of ambiguity to language.
Misplaced Modifiers
Fine food expertly served by waitresses in appetizing forms.
For sale: an antique desk suitable for lady with thick legs and large
Wanted. Man to take care of cow that does not smoke or drink.
Have several very old dresses from grandmother in beautiful
Mixing bowl set designed to please a cook with round bottom for
efficient beating.
Remember in prayer the many who are sick of our church and
Missing or Mutilated Modifiers
The following are examples of missing or mutilated modifiers, again
all from real life signs, ads or notices:
Dinner Special -- Turkey $2.35; Chicken or Beef $2.25; Children
Now is your chance to have your ears pierced and get an extra
pair to take home, too.
For those of you who have children and don't know it, we have a
nursery downstairs.
Don't let worry kill you -- let the church help.
The hotel has bowling alleys, tennis courts, comfortable beds, and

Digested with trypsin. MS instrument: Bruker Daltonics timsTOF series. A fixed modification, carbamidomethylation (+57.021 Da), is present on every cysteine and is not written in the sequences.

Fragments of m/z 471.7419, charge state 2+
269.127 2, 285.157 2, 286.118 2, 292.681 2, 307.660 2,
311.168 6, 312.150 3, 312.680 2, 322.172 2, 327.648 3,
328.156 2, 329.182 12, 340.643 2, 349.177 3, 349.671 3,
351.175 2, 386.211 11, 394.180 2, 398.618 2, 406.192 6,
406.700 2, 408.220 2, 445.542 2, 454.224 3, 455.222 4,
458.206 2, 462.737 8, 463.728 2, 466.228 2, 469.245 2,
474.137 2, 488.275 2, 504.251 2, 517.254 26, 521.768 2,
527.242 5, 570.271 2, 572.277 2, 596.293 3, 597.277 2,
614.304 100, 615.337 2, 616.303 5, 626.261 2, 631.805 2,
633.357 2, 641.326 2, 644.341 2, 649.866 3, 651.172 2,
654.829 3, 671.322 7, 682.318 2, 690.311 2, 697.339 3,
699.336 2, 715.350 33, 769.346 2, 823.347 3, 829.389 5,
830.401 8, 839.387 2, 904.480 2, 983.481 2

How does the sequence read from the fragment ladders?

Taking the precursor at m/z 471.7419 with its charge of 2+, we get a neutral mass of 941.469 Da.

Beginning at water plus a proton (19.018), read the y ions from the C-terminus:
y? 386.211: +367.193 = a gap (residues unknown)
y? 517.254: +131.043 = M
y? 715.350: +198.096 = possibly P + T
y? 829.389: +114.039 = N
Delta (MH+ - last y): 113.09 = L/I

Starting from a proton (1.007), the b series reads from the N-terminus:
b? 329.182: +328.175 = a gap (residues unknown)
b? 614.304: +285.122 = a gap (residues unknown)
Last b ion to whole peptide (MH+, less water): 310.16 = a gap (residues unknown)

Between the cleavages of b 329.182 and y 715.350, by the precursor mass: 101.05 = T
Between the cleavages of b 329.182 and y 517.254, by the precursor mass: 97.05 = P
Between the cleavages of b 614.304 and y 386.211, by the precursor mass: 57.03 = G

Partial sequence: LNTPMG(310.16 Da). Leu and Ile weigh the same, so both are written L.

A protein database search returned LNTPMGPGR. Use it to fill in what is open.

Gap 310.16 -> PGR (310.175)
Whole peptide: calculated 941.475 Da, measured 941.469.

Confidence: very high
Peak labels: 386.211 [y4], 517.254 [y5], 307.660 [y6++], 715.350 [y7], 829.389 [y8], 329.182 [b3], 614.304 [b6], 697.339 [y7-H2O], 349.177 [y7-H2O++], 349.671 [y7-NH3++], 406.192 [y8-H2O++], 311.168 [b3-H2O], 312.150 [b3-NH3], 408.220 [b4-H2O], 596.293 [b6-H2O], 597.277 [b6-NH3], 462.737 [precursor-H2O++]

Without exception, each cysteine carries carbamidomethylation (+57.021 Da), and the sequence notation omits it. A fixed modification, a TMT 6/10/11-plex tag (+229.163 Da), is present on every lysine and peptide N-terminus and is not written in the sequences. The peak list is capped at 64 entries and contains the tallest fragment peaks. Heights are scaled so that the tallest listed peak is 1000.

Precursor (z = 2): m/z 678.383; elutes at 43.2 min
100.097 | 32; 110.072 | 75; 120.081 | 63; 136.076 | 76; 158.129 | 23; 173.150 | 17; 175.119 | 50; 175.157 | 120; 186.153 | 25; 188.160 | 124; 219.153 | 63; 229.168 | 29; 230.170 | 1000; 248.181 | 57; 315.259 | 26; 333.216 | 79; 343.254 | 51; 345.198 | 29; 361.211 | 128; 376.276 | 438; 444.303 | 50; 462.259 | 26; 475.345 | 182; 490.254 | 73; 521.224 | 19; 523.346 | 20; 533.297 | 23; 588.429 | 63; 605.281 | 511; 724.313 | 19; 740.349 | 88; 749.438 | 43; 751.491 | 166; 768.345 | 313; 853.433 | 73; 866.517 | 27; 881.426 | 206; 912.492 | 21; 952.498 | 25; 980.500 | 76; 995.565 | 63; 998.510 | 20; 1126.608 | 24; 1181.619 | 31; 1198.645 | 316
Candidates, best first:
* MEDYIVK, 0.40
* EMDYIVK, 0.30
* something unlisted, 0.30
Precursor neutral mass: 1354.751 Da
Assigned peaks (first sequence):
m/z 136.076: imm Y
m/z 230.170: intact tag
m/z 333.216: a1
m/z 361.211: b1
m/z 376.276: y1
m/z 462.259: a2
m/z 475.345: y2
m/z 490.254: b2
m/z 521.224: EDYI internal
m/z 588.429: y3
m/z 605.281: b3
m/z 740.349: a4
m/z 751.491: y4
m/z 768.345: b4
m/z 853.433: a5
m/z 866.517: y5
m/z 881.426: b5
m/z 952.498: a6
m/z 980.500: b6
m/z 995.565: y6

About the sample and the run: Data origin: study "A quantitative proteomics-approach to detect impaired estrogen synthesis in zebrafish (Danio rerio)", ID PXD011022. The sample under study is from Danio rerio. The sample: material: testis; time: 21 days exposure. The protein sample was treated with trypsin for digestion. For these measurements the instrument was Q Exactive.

other athletic facilities.
Language Questions
What is the role of language in knowing? How does it influence
what we know and how we know it?
How could you know about the world if you had no language or
means of communicating with other people?
How easy is it to misunderstand the body language of someone
from a different culture?
What words have entered the English language due to
technology? How does technology affect language as a “way of
Do animals have language? How do we KNOW?
How would you try to explain to a blind person what the word
“red” means? What does this suggest to you about the limitation
of definitions?
Language Questions
To what extent is your use of language accompanied by images? Does
every word conjure up an image or only some of them?
Do you think communication would improve if we got rid of vague words
or do they sometimes serve a useful purpose? What do you think Charles
Sanders Peirce meant when he stated, “It is easy to be certain—one only
has to be sufficiently vague.”?
How does one translate idioms into another language? Try these:
“David is barking up the wrong tree.”
“Samuel was only pulling your leg.”
If you are fluent in more than one language, to what extent do you think
differently when you switch between languages?
Does the way you describe something affect how you feel about it?
Should offensive language be censored?
Does math have its own “language”?